The Highland Games; why every gathering of Scots is one you’ll want to be a part of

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Highland Games, Scottish DancingIt’s easy to be a little bit envious of Scotland – there’s a phrase used by the Scottish tourist board: “Every gathering of Scots is one that you’ll want to be a part of” and the enthusiasm is infectious. So many Scots are fiercely passionate about their heritage and both keen and proud to show their Scottish-ness at special occasions. There are few more exceptional opportunities than at the Highland Games – a country-wide, wonderful celebration of clans (and therefore kilts), Scottish country dancing, bagpipes, drumming, the caber toss and of course whisky. It’s a celebration of Scottish and Celtic culture…and it’s one that has endured for over 700 years. The game calendar commences on the second weekend in May with the Gourock Highland Games and then continues into May with a series of events held in towns, villages and cities all over the country. The games not only instil a sense of national pride, but attract tourism; making them an essential part of the Scottish economy.

Let the games begin… and end… and begin again!

So how did they begin? It is thought by some that the games originated in Ireland as long ago as 2000 BC and migrated to Scotland as people crossed the water in the 4th and 5th centuries. They developed within the clans: territories within Scotland were ruled over by a chief. To show allegiance to that chief and to accept the protection offered by him, you joined or were adopted by a clan. The warriors within clans would prove their physical prowess through sporting contests. They’d use whatever was available to them: so trees, stones, rope. The bravest, strongest and most entertaining man would then be chosen to represent his clan in games against representatives from other clans. The games grew in popularity but then came the Act of Proscription in 1746: Scottish dress customs and gatherings were forbidden and remained so for almost 40 years. However, once the Act was repealed, the visit of King George IV to Scotland in 1822 facilitated the revival of the games and helped romanticise the world-view of Scotland. Interestingly, the idea of wearing different patterns of tartans to represent a clan, isn’t thought to have come into play until around then.

The Royal Seal of Approval

The Highland Games at Braemar, date back to 1816 in their modern form, but it was in 1848 that it received the royal seal of approval. The games that year were delayed slightly so that Queen Victoria, who was visiting Balmoral for the first time, would be able to attend. She became patron of the games as a result, and attended annually after that. Now you can be pretty sure a member of the royal family will be in attendance at the Braemar Highland Games.

Highland Game Fame

The Highland games have become hugely popular all over the world, particularly in America. The sense of tradition and connection with the English monarchy, have tickled the American fancy for flair and fun.

The Main Events

The games aren’t just about the heavy events such as tossing the caber, putting the stone, throwing the hammer and tug of war. They incorporate a lot of culture too: piping, fiddling, highland dancing and in some places, poetry competitions too! There are events for children and adults and it’s a real celebration of all walks of life and all aspects of community. Caber toss: A long tapered pine pole or log is hoisted by the competitor, who balances it vertically holding the smaller end in his hands. The competitor runs forward attempting to toss it in such a way that it turns end over end with the upper (larger) end striking the ground first. Competitors are judged on how closely their throws resemble the 12 o’clock toss on an imaginary clock. Stone put: Just like a shot put, the stone put is thrown as far as possible from standing. The thrower is allowed to use any throwing style as long as the stone is put with one hand with the stone resting cradled in the neck until the moment of release. Scottish hammer throw: A round metal ball is attached to the end of a 4ft shaft made out of wood, bamboo, rattan, or plastic. The competitor whirls the hammer around his/her head and throws it over his/her shoulder. Weight throw: Weights are thrown over a distance or as high as possible over a bar, and there are usually two separate events: one for a light weight and one for a heavy weight. The weights are made of metal and have a handle attached either directly or with a chain. Sheaf toss: A bundle of straw (the sheaf) weighing 20 pounds (9 kg) for the men and 10 pounds (4.5 kg) for the women and wrapped in a burlap bag is tossed vertically with a pitchfork over a raised bar. Maide Leisg (‘Lazy Stick’): This is performed by two men sitting on the ground with the soles of their feet pressing against each other. They hold a stick between their hands which they pull until one of them is raised from the ground.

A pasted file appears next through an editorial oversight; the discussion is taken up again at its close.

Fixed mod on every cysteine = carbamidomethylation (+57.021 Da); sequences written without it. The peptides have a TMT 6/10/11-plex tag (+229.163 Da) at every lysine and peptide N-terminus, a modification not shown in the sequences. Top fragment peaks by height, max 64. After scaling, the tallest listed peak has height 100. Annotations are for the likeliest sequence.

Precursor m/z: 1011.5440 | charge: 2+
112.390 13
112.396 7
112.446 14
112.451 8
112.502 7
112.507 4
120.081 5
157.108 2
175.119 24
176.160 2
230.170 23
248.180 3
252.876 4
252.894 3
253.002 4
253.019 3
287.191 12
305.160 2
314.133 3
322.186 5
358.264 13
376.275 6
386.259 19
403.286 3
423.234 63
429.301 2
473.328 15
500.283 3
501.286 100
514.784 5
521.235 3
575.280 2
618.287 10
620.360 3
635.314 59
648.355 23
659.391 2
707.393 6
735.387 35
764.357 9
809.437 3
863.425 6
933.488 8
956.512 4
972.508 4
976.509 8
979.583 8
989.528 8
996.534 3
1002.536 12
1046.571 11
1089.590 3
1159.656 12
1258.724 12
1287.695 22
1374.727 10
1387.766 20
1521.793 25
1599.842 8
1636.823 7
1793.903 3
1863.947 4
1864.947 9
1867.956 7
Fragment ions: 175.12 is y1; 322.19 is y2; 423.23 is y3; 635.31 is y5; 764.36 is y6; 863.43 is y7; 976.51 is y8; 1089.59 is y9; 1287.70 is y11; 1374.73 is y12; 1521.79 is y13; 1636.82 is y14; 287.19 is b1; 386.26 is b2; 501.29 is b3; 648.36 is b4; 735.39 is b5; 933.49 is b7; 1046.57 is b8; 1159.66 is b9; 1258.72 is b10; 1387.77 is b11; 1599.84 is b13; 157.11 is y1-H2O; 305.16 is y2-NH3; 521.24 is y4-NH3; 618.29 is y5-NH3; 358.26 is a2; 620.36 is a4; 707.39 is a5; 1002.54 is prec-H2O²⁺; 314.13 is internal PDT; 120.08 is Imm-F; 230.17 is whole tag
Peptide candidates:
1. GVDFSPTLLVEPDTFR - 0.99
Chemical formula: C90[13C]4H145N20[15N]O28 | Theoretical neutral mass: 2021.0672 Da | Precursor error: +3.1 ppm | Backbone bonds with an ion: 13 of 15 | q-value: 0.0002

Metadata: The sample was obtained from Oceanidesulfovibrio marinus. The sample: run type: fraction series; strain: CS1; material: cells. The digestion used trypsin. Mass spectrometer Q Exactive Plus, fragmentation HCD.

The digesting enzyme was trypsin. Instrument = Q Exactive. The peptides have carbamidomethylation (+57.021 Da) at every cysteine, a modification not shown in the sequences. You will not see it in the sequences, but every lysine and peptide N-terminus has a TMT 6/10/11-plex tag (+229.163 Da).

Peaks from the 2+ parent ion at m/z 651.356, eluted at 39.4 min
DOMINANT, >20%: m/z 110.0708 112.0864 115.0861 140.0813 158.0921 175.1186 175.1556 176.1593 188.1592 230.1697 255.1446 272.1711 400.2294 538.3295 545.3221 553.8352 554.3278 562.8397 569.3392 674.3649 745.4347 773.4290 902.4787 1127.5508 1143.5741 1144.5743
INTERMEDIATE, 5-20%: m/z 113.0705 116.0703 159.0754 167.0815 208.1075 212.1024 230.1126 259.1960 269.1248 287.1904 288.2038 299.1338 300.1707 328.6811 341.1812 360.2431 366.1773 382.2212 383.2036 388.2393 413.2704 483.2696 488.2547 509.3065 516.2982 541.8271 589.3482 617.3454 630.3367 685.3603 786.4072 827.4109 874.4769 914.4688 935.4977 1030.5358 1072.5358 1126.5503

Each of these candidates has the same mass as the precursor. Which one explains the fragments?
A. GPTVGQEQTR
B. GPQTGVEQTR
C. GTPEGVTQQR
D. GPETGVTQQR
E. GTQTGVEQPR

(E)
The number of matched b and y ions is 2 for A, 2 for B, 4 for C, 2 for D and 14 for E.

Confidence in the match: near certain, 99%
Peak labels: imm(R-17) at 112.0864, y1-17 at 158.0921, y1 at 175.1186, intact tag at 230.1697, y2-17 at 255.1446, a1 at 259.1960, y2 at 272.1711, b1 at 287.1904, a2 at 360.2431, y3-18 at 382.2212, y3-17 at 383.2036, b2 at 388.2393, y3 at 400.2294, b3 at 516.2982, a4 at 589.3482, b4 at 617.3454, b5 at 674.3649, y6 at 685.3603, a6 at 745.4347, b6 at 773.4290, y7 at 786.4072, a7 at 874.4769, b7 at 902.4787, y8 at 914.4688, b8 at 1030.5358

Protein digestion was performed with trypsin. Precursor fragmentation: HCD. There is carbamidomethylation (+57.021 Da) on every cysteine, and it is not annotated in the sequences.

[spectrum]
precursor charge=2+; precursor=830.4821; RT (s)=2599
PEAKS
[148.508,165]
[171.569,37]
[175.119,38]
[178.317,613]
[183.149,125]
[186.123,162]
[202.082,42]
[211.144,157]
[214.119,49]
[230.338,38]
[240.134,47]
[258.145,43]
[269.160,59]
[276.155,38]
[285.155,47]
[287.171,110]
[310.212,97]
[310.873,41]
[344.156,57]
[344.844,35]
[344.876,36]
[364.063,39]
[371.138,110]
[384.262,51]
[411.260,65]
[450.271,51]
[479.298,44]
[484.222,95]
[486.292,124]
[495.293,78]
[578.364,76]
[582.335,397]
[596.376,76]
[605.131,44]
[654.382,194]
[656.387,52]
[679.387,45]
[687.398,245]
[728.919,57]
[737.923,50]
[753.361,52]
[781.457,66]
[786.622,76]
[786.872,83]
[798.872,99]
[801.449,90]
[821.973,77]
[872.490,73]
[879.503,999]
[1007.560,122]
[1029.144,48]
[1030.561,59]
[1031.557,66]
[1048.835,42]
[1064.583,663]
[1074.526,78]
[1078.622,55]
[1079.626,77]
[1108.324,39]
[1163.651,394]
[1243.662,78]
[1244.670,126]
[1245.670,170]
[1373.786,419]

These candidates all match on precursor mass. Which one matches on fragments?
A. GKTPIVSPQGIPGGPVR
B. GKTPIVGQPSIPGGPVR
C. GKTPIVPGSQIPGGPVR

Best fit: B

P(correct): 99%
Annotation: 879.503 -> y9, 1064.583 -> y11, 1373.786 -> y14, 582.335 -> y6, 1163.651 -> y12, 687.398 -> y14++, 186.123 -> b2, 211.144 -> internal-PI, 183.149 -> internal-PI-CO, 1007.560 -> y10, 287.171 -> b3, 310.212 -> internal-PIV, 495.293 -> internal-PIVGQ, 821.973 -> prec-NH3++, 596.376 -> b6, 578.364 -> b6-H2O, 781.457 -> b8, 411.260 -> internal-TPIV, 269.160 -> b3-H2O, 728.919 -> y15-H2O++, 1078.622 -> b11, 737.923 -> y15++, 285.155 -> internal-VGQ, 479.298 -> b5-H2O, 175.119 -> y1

Interesting facts about the Highland Games

• Queen Victoria requested the games not be held in 1900 out of respect for the people who died in the Boar War (South Africa). • The Braemar Highland Games were not held in 1997 because they coincided with the day of Princess Diana’s funeral. • The visit of King George IV is commemorated by two famous landmarks in Edinburgh: George Street and George IV Bridge. • The games are claimed to have influenced Baron Pierre de Coubertin when he was planning the revival of the Olympic Games. De Coubertin saw a display of Highland games at the Paris Exhibition of 1889. Enjoy our range of Scottish Calendars which showcase the best of Scotland’s varied scenery.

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